Iain Angus is a Councillor for the City of Thunder Bay and an active volunteer in the community including Executive Director for Common Voice Northwest and Past Chair of the Thunder Bay District Social Services Board. Here is his story in his own words.
Marlene and I are grandparents to 8 and parents to two girls. Our soon to be son-in-law works for Resolute Forest products here in Thunder Bay. I have always lived in Thunder Bay, starting out at Chippewa Park. As a teenager, I used to help my First Nation neighbours harvest wood on the Reserve, hauling 8’ sticks out of the bush on my shoulder
How does sustainable forestry impact your community?
Although not nearly as significant as it once was, forestry remains a key part of the economy of Thunder Bay and the Northwest. We are seeing forests that were cut in the 30’s through to the 50’s recut today indicating that sustainability is real and will be throughout the future.
How does the forestry industry affect your livelihood?
As an elected municipal official part of my wages are a direct result of the income of forest industry workers in Thunder Bay. For a number of years, as a transportation consultant, I worked for the industry in the Northwest. Those contracts sustained me for a number of years.
How do you feel about the current upswing in the Canadian forestry industry?
I am very optimistic about the return of the industry in the Northwest. As Co-Chair of the CVNW Energy Task Force I am tracking the development of new mills and the re-opening of closed mills and I am impressed with how quickly the sawmill and other processed wood industry is bouncing back. With most of BC’s and Alberta’s forest products now serving the Asian market, there is a large opportunity for Ontario to serve the US market without the threat of tarrifs.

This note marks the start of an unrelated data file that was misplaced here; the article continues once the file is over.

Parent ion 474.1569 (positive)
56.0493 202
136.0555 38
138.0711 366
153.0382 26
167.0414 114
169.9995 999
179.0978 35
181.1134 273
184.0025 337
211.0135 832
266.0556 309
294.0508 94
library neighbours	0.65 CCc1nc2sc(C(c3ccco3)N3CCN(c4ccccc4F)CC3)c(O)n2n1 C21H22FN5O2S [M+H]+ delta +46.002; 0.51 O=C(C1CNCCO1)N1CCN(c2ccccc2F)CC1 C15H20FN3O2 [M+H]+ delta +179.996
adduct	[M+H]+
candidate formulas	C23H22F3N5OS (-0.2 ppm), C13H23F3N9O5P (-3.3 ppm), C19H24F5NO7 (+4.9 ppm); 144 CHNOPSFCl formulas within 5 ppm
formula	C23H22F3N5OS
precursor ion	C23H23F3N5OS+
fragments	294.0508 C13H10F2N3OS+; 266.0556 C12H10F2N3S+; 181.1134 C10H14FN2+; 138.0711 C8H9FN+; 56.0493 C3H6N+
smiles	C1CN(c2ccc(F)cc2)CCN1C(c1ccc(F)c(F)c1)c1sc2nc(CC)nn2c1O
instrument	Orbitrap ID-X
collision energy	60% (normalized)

How do you feel about the forestry industry’s commitment to sustainability?
In my early political career I was a strong critic of the industry and its impact on the environment and lack of sustainability. I no longer have that view. The changes to legislation and regulation have ensured that the remaining mills are sustainable, in every sense of the word. The forest management practices are second to none and should be recognized as such
How would you be affected if sustainable forestry activities in your area were curtailed?
The economy of Thunder Bay and the Northwest would be severly constrained if the remaining forest operations should be shut down. The property tax loss would be significant and would force the City to further increase the taxes on residential properties.
What would you say to decision-makers who might be considering changes to forestry regulations without considering the impact on families like yours?
Any changes in regulations need to take into consideration the social-economic impact on a community and a region. Sustainability to me, means more than the environment but should include the people in the area affected and what those regulatory changes will mean to them – their livelihood and their quality of life